Pros and cons of FHA vs. VA loans

FHA loans and VA loans each come with their own sets of pros and cons to weigh.

Pros and cons of FHA loans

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Pros

  • Low minimum down payment requirement of 3.5 percent
  • Low minimum credit score requirements (580 with 3.5 percent down or 500 with 10 percent down)
  • Likely easier to qualify for, meaning you can become a homeowner faster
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Cons

  • Has loan limits that cap how much you can borrow, which vary depending on your home's location
  • Has upfront and annual mortgage insurance premiums
  • Must meet FHA's minimum property requirements to qualify

Pros and cons of a VA loan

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Pros

  • No down payment required
  • No mortgage insurance
  • Low closing costs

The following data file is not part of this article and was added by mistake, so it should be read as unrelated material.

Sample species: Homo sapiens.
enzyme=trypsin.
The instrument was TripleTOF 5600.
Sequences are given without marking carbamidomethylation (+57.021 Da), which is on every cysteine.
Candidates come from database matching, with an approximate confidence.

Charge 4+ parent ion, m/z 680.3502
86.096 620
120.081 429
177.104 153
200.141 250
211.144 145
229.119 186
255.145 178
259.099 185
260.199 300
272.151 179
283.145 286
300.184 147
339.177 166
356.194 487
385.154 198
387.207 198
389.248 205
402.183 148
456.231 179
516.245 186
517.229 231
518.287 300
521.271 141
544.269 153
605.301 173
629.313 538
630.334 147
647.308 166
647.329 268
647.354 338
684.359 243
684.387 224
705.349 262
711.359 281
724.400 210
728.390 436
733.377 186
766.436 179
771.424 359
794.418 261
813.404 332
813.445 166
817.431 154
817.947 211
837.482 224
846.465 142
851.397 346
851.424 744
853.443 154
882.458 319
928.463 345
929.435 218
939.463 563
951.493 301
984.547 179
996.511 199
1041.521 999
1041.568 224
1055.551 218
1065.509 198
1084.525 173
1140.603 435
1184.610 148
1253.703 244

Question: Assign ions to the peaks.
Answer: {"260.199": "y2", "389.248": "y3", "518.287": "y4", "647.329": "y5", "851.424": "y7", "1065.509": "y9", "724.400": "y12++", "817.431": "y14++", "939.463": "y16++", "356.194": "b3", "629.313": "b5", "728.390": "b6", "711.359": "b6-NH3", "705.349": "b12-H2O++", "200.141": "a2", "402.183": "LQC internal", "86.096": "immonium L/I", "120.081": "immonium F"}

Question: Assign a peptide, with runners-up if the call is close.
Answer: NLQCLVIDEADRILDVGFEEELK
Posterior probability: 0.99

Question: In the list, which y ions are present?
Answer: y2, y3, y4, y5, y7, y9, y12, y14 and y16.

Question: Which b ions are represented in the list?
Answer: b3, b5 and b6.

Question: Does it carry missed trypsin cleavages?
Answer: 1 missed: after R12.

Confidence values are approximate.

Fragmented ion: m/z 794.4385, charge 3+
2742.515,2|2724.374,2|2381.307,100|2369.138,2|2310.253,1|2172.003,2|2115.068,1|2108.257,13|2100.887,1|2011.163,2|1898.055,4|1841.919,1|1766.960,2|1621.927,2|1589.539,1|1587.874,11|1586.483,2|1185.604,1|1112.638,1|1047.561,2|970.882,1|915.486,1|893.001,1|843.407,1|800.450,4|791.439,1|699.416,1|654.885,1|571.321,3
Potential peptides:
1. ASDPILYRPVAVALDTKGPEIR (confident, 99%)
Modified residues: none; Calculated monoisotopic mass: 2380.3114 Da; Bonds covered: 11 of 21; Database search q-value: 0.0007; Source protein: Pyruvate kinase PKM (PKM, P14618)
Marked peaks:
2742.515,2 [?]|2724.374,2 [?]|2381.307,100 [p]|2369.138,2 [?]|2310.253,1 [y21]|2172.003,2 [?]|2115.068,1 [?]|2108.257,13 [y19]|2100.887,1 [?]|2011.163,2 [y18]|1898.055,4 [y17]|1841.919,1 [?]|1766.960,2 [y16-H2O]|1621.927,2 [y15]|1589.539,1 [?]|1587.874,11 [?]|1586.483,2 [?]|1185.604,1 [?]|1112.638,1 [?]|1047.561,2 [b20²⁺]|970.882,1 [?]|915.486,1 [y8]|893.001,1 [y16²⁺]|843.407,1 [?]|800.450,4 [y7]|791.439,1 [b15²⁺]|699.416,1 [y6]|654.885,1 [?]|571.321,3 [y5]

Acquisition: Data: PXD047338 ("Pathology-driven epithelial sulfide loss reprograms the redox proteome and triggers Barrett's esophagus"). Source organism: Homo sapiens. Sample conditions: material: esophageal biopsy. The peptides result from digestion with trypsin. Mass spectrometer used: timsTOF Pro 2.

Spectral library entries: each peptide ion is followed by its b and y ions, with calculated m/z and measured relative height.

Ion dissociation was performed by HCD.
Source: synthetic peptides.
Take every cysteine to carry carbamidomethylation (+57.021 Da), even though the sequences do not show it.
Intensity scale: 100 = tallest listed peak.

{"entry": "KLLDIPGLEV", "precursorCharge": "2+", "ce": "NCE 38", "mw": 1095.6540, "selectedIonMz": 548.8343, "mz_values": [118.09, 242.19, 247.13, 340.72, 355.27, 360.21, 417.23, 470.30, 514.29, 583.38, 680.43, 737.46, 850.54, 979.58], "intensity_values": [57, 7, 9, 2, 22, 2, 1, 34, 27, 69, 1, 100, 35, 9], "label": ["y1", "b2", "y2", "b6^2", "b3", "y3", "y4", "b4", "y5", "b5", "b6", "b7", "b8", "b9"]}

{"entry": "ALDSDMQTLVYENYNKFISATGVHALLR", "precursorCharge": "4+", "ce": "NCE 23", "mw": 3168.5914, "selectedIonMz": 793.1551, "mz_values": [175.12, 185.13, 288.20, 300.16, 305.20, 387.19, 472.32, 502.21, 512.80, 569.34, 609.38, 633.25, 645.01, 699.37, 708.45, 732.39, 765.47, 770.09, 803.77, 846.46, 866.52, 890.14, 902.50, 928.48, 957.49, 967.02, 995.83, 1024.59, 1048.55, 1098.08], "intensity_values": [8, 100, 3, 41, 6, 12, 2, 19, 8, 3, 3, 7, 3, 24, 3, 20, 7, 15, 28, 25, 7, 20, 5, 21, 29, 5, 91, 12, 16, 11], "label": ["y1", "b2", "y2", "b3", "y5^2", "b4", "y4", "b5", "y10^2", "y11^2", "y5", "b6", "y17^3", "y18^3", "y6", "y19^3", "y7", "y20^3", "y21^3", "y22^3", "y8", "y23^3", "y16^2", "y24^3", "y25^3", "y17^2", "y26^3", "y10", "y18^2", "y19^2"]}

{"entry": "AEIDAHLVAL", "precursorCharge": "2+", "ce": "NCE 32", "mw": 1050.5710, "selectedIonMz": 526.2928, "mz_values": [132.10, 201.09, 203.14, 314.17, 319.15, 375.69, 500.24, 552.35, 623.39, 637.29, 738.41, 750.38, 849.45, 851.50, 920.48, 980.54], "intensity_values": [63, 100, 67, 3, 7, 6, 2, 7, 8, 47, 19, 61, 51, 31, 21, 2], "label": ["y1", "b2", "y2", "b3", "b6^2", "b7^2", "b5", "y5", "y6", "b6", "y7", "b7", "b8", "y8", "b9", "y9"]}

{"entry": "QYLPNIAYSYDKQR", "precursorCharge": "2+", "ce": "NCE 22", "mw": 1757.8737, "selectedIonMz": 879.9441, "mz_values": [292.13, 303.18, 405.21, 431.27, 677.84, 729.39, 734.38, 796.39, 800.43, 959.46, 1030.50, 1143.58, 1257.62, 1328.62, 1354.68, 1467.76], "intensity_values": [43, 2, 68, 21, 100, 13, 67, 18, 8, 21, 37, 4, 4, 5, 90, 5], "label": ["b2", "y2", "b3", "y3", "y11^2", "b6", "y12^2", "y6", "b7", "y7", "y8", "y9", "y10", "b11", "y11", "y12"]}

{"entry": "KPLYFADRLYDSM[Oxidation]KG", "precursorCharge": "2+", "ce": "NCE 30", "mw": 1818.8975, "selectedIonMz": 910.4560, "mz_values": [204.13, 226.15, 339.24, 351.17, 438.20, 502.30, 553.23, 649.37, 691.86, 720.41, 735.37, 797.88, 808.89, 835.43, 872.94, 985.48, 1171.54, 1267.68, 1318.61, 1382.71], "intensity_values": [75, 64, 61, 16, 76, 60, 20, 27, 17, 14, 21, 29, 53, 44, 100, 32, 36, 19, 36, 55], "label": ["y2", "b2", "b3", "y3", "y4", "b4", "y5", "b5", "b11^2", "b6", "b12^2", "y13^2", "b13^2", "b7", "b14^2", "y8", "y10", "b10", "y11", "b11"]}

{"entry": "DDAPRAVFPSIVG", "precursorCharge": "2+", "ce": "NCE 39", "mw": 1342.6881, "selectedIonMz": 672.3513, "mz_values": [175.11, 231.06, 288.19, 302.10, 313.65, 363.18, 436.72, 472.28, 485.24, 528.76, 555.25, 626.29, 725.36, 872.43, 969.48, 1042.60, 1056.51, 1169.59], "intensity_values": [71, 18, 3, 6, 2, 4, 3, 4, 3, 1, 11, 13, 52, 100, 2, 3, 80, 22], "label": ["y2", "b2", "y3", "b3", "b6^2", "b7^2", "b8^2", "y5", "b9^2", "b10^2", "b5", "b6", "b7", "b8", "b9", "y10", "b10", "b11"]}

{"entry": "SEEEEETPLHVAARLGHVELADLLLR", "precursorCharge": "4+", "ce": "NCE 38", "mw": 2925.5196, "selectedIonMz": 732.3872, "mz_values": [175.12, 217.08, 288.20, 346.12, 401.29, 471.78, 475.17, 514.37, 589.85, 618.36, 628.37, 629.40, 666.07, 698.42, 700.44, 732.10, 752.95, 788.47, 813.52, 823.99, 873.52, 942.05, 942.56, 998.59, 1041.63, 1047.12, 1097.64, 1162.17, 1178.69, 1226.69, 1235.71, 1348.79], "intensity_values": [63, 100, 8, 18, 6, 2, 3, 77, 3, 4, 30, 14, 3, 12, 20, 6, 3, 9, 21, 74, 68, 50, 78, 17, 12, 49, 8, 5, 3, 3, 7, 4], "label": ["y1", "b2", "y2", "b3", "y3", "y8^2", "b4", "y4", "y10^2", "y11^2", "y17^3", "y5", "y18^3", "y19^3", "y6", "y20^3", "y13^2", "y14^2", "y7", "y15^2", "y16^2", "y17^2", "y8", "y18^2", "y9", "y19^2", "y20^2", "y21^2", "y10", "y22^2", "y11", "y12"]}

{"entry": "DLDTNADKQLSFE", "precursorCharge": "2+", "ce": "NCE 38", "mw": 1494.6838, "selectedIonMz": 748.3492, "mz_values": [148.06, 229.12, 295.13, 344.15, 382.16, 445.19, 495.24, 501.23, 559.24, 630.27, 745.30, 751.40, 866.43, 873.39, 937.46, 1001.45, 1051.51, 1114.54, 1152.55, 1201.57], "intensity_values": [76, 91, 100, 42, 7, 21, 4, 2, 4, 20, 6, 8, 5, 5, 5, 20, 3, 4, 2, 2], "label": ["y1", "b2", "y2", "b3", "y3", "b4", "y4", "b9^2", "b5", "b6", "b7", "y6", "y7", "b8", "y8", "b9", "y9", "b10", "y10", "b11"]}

• Often charges lower interest rates
  • No prepayment penalties if you pay off your loan early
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Cons

  • Must pay a required VA funding fee
  • Less flexibility to waive certain contingencies, like a home inspection
  • Limits to what type of property you can purchase (intended for primary residence)

Should you get an FHA loan or VA loan?

Although FHA loans are accessible to more borrowers, VA loans could be the better option, as the terms are more generous. You could qualify for a VA loan with no money down, and the interest rates are often lower compared to FHA loans. Of course, you need to have military service (or be a military spouse) to be eligible for a VA loan. If you don’t qualify for a VA loan, an FHA loan could be a viable alternative if you don’t meet the requirements for a conventional loan.